NASA’s design of the Orion should look familiar to any space buff: It’s the Apollo design, part deux. Naturally, NASA has updated the technology in the Orion, and even made it bigger (to hold one more astronaut). Their theory is that this really is a better way to get astronauts to space than the Space Transport System (aka the Space Shuttle), which did suffer two complete failures in its history, with the loss of all crew members (actually not a bad performance record, out of 135 missions to space), and had no provision for emergency egress (its only really damning feature).
Even so, today’s scrub of the test-launch was caused by two faulty valves in the fuel system… leading one to wonder whether building Orion after the “familiar, but upgraded” Apollo tech was really the way to go.
Below is a gross comparison of the Apollo and Orion specs:
The specs alone really don’t tell us much, other than the fact that the Orion is bigger, its service module is half the size of Apollo’s service module (and provides a third the thrust), and they’ve abandoned fuel cells for batteries. It clearly doesn’t go into the actual technology differences, but hopefully, we’ll be hearing much more about that down the line.
All we know is, it’s essentially designed to operate the same as the Apollo system. And judging by today’s malfunction, it’s managing that just fine so far.
As much as I’d like to see Mankind get back into orbit, into space, back to the Moon, and on to other planets… I admit I have my doubts that this is really the way to go. Part of me is afraid that perennially-underfunded NASA is making do with old designs with new lockwashers, because they can’t afford the luxury of truly designing a system for the 21st century. And I realize that it’s not nearly that simple; but I can’t help having the feeling, nonetheless.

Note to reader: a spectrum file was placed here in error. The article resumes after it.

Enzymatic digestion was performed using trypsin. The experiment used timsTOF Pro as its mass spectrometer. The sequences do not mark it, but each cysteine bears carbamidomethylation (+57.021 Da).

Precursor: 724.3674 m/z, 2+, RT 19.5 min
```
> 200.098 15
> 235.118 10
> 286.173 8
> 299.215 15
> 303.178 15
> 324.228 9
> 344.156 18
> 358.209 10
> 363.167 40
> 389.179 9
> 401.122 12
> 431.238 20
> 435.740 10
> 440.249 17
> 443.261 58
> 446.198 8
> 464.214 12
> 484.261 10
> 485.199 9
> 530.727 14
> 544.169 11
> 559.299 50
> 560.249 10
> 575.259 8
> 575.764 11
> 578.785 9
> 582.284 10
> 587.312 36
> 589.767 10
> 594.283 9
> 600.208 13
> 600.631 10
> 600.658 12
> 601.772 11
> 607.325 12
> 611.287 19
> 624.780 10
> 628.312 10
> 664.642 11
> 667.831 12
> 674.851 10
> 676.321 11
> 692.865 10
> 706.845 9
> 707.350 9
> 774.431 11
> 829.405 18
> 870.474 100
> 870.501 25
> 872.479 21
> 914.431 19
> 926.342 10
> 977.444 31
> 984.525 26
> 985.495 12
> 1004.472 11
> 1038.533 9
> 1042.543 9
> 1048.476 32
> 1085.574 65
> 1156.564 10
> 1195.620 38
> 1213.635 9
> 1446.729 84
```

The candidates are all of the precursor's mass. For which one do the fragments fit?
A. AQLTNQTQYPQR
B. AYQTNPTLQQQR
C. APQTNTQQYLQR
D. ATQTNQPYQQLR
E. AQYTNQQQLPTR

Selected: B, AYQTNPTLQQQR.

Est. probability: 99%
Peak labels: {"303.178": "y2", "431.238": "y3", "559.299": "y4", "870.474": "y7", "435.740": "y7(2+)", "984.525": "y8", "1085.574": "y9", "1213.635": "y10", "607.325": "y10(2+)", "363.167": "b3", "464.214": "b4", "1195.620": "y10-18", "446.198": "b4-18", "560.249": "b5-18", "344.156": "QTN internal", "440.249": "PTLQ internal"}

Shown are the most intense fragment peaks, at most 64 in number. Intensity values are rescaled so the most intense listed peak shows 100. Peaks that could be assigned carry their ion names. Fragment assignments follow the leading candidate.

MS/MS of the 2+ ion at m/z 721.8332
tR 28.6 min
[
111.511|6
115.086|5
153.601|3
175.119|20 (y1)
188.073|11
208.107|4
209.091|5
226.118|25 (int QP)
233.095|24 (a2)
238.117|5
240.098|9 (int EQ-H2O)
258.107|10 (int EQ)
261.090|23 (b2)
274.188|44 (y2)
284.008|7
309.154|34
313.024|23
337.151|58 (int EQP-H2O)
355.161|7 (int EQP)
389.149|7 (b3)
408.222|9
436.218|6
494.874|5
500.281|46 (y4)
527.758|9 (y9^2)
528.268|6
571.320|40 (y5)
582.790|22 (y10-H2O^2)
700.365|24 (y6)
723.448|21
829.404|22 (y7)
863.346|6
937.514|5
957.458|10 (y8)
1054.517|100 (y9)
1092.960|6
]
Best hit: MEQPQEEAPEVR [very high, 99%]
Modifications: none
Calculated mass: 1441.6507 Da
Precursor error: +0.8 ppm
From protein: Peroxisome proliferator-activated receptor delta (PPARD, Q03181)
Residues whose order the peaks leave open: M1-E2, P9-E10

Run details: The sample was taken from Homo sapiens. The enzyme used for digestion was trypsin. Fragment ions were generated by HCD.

Of course, another part of me is wondering whether NASA deliberately chose to modernize the design of the iconic system that got us to the Moon, specifically to recall those heady days when American tech was considered the best in the world, and we were accomplishing things other countries could only dream of. Is Orion as much PR as product?
Whatever the truth is, we are now poised to see where Orion leads, and how well. I wish NASA the best of luck with the Orion system, and I hope it heralds a new era of space exploration and accomplishment.
My fingers are crossed.
Edit: Dec. 6
After the failed Thursday launch, it was good to see Orion get off the ground on Friday and perform flawlessly, from liftoff to splashdown, according to NASA personnel. Orion is intended to be the first piece of a collection of tools designed to take humans back into space. If Orion’s performance is any indication, we’re off to a good start.